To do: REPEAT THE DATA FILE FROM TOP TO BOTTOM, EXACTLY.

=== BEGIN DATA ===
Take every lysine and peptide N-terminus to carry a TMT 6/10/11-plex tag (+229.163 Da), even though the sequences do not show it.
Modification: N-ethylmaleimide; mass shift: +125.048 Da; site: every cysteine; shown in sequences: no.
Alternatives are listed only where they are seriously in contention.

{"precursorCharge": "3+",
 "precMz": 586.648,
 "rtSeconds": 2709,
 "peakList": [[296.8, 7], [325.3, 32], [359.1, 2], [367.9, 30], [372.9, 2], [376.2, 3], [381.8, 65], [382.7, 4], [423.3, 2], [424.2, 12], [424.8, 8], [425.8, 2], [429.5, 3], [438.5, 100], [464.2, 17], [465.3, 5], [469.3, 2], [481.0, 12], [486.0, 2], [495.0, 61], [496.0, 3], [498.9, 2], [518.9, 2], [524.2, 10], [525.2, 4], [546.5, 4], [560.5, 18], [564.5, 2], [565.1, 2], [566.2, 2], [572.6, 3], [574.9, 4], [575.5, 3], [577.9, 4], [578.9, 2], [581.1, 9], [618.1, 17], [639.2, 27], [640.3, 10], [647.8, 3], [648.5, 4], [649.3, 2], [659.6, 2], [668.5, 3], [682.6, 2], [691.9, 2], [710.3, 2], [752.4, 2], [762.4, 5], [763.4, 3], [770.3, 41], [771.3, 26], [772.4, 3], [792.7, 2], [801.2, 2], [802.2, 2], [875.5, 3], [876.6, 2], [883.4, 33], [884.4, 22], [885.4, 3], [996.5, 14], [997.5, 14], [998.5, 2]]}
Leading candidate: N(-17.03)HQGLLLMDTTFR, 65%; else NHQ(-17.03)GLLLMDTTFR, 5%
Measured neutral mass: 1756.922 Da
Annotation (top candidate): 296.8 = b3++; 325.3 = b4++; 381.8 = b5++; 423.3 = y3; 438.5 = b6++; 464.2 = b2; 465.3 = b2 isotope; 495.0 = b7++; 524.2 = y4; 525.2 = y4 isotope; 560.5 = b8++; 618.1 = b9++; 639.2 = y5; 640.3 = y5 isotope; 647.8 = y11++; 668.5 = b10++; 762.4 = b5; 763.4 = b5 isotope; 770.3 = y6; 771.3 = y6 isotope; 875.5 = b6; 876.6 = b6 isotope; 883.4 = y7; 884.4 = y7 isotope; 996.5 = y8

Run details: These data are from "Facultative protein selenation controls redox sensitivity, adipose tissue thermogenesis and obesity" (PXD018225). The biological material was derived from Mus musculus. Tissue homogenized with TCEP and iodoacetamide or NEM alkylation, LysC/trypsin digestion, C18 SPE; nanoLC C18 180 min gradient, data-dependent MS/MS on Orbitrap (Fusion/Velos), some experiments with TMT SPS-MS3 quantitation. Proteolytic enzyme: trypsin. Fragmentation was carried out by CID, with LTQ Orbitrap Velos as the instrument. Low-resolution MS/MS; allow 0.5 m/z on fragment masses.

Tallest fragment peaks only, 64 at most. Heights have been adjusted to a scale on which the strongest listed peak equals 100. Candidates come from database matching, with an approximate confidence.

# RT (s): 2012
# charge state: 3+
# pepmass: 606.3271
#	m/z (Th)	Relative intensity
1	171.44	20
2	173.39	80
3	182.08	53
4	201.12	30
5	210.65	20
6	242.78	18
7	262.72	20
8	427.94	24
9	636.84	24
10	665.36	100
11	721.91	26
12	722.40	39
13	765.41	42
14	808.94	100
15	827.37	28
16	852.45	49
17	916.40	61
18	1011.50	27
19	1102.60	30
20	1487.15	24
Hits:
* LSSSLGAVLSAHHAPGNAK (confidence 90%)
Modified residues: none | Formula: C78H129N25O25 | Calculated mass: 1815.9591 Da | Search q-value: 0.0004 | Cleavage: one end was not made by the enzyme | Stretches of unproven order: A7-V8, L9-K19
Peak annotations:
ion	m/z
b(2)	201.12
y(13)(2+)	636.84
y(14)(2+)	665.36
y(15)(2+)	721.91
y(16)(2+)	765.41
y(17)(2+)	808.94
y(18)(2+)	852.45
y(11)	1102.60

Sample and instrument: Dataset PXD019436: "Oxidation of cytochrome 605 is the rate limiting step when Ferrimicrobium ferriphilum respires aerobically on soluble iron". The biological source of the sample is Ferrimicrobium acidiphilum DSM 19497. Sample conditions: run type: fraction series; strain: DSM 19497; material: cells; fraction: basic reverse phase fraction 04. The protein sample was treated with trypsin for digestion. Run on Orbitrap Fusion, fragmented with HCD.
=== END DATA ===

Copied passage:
Take every lysine and peptide N-terminus to carry a TMT 6/10/11-plex tag (+229.163 Da), even though the sequences do not show it.
Modification: N-ethylmaleimide; mass shift: +125.048 Da; site: every cysteine; shown in sequences: no.
Alternatives are listed only where they are seriously in contention.

{"precursorCharge": "3+",
 "precMz": 586.648,
 "rtSeconds": 2709,
 "peakList": [[296.8, 7], [325.3, 32], [359.1, 2], [367.9, 30], [372.9, 2], [376.2, 3], [381.8, 65], [382.7, 4], [423.3, 2], [424.2, 12], [424.8, 8], [425.8, 2], [429.5, 3], [438.5, 100], [464.2, 17], [465.3, 5], [469.3, 2], [481.0, 12], [486.0, 2], [495.0, 61], [496.0, 3], [498.9, 2], [518.9, 2], [524.2, 10], [525.2, 4], [546.5, 4], [560.5, 18], [564.5, 2], [565.1, 2], [566.2, 2], [572.6, 3], [574.9, 4], [575.5, 3], [577.9, 4], [578.9, 2], [581.1, 9], [618.1, 17], [639.2, 27], [640.3, 10], [647.8, 3], [648.5, 4], [649.3, 2], [659.6, 2], [668.5, 3], [682.6, 2], [691.9, 2], [710.3, 2], [752.4, 2], [762.4, 5], [763.4, 3], [770.3, 41], [771.3, 26], [772.4, 3], [792.7, 2], [801.2, 2], [802.2, 2], [875.5, 3], [876.6, 2], [883.4, 33], [884.4, 22], [885.4, 3], [996.5, 14], [997.5, 14], [998.5, 2]]}
Leading candidate: N(-17.03)HQGLLLMDTTFR, 65%; else NHQ(-17.03)GLLLMDTTFR, 5%
Measured neutral mass: 1756.922 Da
Annotation (top candidate): 296.8 = b3++; 325.3 = b4++; 381.8 = b5++; 423.3 = y3; 438.5 = b6++; 464.2 = b2; 465.3 = b2 isotope; 495.0 = b7++; 524.2 = y4; 525.2 = y4 isotope; 560.5 = b8++; 618.1 = b9++; 639.2 = y5; 640.3 = y5 isotope; 647.8 = y11++; 668.5 = b10++; 762.4 = b5; 763.4 = b5 isotope; 770.3 = y6; 771.3 = y6 isotope; 875.5 = b6; 876.6 = b6 isotope; 883.4 = y7; 884.4 = y7 isotope; 996.5 = y8

Run details: These data are from "Facultative protein selenation controls redox sensitivity, adipose tissue thermogenesis and obesity" (PXD018225). The biological material was derived from Mus musculus. Tissue homogenized with TCEP and iodoacetamide or NEM alkylation, LysC/trypsin digestion, C18 SPE; nanoLC C18 180 min gradient, data-dependent MS/MS on Orbitrap (Fusion/Velos), some experiments with TMT SPS-MS3 quantitation. Proteolytic enzyme: trypsin. Fragmentation was carried out by CID, with LTQ Orbitrap Velos as the instrument. Low-resolution MS/MS; allow 0.5 m/z on fragment masses.

Tallest fragment peaks only, 64 at most. Heights have been adjusted to a scale on which the strongest listed peak equals 100. Candidates come from database matching, with an approximate confidence.

# RT (s): 2012
# charge state: 3+
# pepmass: 606.3271
#	m/z (Th)	Relative intensity
1	171.44	20
2	173.39	80
3	182.08	53
4	201.12	30
5	210.65	20
6	242.78	18
7	262.72	20
8	427.94	24
9	636.84	24
10	665.36	100
11	721.91	26
12	722.40	39
13	765.41	42
14	808.94	100
15	827.37	28
16	852.45	49
17	916.40	61
18	1011.50	27
19	1102.60	30
20	1487.15	24
Hits:
* LSSSLGAVLSAHHAPGNAK (confidence 90%)
Modified residues: none | Formula: C78H129N25O25 | Calculated mass: 1815.9591 Da | Search q-value: 0.0004 | Cleavage: one end was not made by the enzyme | Stretches of unproven order: A7-V8, L9-K19
Peak annotations:
ion	m/z
b(2)	201.12
y(13)(2+)	636.84
y(14)(2+)	665.36
y(15)(2+)	721.91
y(16)(2+)	765.41
y(17)(2+)	808.94
y(18)(2+)	852.45
y(11)	1102.60

Sample and instrument: Dataset PXD019436: "Oxidation of cytochrome 605 is the rate limiting step when Ferrimicrobium ferriphilum respires aerobically on soluble iron". The biological source of the sample is Ferrimicrobium acidiphilum DSM 19497. Sample conditions: run type: fraction series; strain: DSM 19497; material: cells; fraction: basic reverse phase fraction 04. The protein sample was treated with trypsin for digestion. Run on Orbitrap Fusion, fragmented with HCD.